My friend’s claim seeks to apply a worn out law to a new reality. Books are different to other chattels (possessions) and the law should recognise this. Learned men like us, who have received a new heritage of knowledge through books, have an obligation to spread that knowledge, by copying and distributing those books far and wide. I haven’t used up Finnian’s book by copying it. He still has the original and that original is none the worse for my having copied it. Nor has it decreased in value because I made a transcript of it. The knowledge in books should be available to anybody who wants to read them and has the skills or is worthy to do so; and it is wrong to hide such knowledge away or to attempt to extinguish the divine things that books contain. It is wrong to attempt to prevent me or anyone else from copying it or reading it or making multiple copies to disperse throughout the land. In conclusion I submit that it was permissible for me to copy the book because, although I benefited from the hard work involved in the transcription, I gained no worldly profit from the process, I acted for the good of society in general and neither Finnian nor his book were harmed.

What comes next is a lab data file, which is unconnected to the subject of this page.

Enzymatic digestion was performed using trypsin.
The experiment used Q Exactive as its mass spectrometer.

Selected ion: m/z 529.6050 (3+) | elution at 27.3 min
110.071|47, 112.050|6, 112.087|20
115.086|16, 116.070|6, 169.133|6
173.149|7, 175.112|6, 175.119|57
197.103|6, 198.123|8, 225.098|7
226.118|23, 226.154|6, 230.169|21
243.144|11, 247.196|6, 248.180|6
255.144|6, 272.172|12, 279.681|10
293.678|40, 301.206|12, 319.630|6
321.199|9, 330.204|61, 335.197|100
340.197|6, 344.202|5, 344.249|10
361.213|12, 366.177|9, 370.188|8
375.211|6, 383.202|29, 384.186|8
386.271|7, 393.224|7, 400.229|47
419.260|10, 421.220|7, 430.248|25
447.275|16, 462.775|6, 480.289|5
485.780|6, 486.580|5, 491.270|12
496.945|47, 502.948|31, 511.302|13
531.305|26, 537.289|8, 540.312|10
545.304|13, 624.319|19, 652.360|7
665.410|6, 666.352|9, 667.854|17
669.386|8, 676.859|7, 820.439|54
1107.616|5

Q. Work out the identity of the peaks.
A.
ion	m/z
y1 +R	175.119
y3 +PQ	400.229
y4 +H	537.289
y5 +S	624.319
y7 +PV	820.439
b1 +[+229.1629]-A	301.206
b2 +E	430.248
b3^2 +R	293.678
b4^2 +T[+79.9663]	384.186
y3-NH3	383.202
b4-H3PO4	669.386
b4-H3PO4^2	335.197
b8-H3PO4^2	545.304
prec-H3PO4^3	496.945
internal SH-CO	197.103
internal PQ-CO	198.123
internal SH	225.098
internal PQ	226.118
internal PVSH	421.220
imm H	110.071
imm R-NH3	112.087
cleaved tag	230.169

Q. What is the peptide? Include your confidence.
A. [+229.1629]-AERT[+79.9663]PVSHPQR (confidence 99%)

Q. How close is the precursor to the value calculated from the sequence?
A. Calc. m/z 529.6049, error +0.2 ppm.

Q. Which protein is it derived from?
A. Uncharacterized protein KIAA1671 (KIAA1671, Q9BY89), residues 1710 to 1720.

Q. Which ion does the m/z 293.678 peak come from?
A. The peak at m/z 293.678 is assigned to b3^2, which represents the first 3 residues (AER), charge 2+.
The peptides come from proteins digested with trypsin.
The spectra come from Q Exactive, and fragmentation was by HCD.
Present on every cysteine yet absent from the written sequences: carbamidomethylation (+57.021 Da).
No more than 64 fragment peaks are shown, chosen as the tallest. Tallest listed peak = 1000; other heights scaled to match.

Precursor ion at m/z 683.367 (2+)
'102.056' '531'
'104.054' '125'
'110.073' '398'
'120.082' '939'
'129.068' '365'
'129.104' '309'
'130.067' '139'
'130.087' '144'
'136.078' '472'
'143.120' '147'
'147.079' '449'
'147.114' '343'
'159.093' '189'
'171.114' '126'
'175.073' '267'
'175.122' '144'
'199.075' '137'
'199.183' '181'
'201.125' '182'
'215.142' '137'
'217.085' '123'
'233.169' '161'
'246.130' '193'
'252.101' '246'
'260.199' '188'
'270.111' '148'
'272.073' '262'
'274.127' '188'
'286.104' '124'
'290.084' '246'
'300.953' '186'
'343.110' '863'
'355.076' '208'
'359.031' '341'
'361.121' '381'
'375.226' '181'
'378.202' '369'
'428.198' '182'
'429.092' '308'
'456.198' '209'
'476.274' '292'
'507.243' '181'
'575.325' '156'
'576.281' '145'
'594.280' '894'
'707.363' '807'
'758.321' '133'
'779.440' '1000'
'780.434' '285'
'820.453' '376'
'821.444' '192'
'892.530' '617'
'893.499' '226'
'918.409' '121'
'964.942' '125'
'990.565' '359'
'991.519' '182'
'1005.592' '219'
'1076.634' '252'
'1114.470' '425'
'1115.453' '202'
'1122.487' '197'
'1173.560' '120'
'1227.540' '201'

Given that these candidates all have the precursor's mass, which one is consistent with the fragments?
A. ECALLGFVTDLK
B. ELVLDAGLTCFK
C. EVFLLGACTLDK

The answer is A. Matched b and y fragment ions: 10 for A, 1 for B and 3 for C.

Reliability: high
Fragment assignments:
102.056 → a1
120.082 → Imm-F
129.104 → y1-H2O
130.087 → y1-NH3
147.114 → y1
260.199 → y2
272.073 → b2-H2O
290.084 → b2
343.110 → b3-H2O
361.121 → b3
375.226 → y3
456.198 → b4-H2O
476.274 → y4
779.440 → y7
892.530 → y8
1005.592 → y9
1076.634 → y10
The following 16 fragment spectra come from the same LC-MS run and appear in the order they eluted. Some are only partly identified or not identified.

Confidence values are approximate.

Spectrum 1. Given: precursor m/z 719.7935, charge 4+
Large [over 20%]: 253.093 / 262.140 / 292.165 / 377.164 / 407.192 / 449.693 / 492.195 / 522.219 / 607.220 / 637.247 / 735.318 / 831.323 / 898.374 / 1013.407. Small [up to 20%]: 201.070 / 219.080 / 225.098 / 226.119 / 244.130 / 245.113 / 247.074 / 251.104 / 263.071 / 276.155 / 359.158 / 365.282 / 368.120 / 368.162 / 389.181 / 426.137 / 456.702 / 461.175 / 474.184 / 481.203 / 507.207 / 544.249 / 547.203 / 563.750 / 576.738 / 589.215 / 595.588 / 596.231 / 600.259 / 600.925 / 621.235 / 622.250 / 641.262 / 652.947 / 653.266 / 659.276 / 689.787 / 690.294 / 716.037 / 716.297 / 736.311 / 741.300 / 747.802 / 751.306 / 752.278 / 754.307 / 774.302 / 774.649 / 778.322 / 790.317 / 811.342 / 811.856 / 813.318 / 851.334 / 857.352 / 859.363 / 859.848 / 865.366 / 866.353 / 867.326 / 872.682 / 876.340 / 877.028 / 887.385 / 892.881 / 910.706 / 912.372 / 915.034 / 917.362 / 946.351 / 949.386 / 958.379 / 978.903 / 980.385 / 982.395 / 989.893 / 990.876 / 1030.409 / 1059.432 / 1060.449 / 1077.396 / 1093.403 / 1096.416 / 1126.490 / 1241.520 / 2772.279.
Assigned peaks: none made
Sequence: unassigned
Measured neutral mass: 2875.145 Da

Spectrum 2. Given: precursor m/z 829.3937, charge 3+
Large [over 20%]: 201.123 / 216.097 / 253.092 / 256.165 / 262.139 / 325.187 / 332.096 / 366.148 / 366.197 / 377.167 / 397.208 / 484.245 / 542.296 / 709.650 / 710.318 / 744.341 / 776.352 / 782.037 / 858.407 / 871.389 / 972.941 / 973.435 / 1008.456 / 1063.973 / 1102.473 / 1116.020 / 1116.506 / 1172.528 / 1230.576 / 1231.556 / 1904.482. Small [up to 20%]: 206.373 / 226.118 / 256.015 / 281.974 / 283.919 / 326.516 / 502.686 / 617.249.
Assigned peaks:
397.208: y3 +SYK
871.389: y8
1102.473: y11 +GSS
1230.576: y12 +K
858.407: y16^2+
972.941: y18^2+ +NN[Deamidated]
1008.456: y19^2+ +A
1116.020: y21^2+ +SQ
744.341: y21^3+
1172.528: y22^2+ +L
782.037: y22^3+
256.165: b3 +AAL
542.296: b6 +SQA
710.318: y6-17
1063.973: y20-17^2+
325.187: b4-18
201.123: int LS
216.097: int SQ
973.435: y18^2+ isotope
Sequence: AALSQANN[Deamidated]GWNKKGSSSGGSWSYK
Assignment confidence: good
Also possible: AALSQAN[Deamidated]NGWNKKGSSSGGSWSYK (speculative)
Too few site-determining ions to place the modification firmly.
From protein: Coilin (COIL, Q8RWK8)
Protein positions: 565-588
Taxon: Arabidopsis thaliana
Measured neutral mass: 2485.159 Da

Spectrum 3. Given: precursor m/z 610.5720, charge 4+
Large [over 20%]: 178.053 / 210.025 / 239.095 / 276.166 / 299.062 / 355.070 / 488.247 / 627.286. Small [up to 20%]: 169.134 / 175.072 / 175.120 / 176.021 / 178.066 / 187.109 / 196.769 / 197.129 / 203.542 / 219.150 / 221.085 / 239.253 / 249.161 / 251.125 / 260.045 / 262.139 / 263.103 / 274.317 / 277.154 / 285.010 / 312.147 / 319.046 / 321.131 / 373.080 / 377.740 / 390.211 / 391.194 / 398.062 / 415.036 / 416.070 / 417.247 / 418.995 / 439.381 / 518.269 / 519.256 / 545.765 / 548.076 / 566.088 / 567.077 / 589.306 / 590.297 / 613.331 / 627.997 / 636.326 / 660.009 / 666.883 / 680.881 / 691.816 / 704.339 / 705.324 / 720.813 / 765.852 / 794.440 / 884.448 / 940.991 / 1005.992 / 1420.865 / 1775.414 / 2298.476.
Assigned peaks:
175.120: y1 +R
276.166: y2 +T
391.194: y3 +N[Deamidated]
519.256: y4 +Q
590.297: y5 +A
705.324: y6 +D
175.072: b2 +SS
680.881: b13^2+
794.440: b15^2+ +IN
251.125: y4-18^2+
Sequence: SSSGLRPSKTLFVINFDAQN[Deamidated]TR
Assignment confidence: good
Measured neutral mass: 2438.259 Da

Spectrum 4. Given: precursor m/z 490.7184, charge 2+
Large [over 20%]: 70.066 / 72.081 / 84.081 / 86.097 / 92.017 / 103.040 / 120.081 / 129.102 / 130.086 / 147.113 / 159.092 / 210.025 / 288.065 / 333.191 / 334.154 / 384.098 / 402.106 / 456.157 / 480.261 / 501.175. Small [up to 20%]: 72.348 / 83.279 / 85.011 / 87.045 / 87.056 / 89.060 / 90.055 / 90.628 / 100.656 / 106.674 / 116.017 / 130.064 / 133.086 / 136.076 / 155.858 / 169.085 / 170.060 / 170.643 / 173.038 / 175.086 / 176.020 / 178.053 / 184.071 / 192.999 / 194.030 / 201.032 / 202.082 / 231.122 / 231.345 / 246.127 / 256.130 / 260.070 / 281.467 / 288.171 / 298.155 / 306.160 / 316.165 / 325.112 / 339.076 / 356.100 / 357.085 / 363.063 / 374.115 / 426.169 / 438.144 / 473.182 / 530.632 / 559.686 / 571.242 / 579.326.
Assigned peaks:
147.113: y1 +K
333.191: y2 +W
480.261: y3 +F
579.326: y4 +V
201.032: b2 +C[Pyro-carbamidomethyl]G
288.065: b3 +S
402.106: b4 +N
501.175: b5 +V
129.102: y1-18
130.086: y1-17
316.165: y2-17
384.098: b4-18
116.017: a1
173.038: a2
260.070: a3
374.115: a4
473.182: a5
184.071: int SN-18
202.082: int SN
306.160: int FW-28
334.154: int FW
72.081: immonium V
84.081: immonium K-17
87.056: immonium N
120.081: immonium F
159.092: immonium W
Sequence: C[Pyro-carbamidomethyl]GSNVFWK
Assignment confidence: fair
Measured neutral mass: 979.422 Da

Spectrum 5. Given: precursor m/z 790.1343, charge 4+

But the King ruled against him, failing to see the crucial distinction between scarce goods and nonscarce goods like knowledge and information:

I don’t know where you get your fancy new ideas about people’s property. Wise men have always described the copy of a book as a child-book. This implies that someone who owns the parent-book also owns the child-book. To every cow its calf, to every book its child-book. The child-book belongs to Finnian.